Inquiry 5: What Validity Has Vedanta?
The root problem is that in the end, even Advaitic teachings finally rely on ‘blind faith’ to put their point across. There’s nothing wrong in having faith. All religions ask for blind belief in the almighty to get you your promised ‘Kingdom of God’. It’s only in Advaita that folks try to push their case by saying: “No, it’s not pure faith, it’s by reason and discourse that we reach the truth etc”.
To quote Gaudapada in his Mandukya Upanishad kArikA, “That which is stated in the scriptures ‘and is supported by reason’ is true and nothing else”. The ‘reason/discourse’ argument for following Advaita is pure bunkum, in my opinion. It relies on blind faith not on a deity, but in an obscure ‘Self’.
The implication of this series of questions is that the self is wholly theoretical, that it is some philosophical conjecture cooked up and served to the mindless masses as a means of pacifying their angst over an apparently purposeless existence. It further suggests that the self is either a half-baked notion to be accepted on blind faith or an intricate intellectual construct whose validity is so be settled through argument alone.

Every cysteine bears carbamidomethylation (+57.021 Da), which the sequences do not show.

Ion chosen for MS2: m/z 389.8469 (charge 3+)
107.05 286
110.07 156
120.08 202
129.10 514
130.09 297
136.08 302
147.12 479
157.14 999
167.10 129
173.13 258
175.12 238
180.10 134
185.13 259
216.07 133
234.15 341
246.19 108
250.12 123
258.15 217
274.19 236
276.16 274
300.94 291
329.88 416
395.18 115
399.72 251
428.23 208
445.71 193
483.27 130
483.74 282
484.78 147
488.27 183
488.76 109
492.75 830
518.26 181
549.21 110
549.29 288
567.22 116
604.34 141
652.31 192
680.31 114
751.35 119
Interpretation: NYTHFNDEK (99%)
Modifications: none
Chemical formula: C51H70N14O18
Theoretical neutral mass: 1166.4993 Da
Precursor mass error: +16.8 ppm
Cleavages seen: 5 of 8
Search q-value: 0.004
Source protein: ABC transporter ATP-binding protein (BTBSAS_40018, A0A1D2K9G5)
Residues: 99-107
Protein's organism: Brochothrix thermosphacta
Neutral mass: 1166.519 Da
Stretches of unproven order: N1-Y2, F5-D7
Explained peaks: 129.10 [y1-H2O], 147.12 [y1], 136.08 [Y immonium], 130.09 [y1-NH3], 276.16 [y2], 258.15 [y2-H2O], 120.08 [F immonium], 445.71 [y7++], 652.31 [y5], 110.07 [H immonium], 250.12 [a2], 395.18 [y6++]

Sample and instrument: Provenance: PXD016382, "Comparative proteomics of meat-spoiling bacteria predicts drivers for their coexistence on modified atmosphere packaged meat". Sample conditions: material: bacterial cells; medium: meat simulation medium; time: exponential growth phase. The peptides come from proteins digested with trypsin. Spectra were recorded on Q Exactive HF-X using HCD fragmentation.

Vedanta, however, is neither a faith-based religion nor a theoretical philosophy. True, its method of self-inquiry does require faith in its initial stages because the student’s understanding is still clouded by ignorance. But the truth revealed by Vedanta is verifiable through a conscientious examination of one’s own experience. This isn’t to say, of course, that self-knowledge is a discrete experience, but rather that the knowledge contained in experience and which can be culled from it through thoughtful, logical inquiry does serve to reveal the truth when it is properly understood and assimilated.
Actually, according to Vedanta, the quest for a discrete experience of the self is completely gratuitous. The fact of the matter is that we are already experiencing the self every moment of our lives. If reality is non-dual – which it is – then quite obviously there exists nothing other than the self that can be, ever has been, or ever will be experienced.
This assertion, of course, voicing as it does the fundamental understanding upon which the whole science of self-inquiry is based, begs an answer to the question, “How do we know that the nature of reality is non-dual?”